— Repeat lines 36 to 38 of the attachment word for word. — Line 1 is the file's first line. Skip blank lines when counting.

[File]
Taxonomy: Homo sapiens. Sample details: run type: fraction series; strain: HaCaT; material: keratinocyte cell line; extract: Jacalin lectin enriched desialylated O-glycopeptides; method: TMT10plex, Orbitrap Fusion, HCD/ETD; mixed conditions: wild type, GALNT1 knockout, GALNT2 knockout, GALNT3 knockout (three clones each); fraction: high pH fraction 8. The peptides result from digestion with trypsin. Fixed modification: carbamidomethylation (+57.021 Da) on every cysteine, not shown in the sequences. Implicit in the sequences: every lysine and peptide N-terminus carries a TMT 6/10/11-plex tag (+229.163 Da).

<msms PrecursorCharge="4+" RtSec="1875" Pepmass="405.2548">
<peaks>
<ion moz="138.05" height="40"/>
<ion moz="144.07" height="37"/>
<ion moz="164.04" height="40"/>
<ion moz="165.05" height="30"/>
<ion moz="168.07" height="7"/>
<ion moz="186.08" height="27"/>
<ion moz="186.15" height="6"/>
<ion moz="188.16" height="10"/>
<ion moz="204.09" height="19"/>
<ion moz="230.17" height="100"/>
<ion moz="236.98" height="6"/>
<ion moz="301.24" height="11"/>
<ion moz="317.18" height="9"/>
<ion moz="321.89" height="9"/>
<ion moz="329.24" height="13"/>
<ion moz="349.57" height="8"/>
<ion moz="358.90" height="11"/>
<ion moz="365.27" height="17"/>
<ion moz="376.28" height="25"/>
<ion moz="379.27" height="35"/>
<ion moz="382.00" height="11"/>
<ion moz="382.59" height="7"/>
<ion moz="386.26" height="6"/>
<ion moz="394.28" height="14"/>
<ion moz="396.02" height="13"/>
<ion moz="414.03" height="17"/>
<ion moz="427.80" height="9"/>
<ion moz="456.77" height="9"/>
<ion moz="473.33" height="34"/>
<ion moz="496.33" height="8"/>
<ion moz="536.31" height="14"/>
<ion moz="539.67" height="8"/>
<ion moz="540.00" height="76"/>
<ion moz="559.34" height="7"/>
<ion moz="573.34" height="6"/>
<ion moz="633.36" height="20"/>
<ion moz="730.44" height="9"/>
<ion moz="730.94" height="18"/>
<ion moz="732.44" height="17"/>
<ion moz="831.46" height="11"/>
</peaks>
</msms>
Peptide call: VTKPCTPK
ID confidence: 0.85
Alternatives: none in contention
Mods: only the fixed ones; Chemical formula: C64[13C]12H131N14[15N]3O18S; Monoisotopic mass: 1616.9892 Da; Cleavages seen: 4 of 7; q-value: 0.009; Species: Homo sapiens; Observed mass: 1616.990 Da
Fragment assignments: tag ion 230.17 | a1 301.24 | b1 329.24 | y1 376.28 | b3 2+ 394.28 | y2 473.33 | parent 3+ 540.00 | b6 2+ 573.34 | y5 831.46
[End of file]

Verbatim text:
<ion moz="540.00" height="76"/>
<ion moz="559.34" height="7"/>
<ion moz="573.34" height="6"/>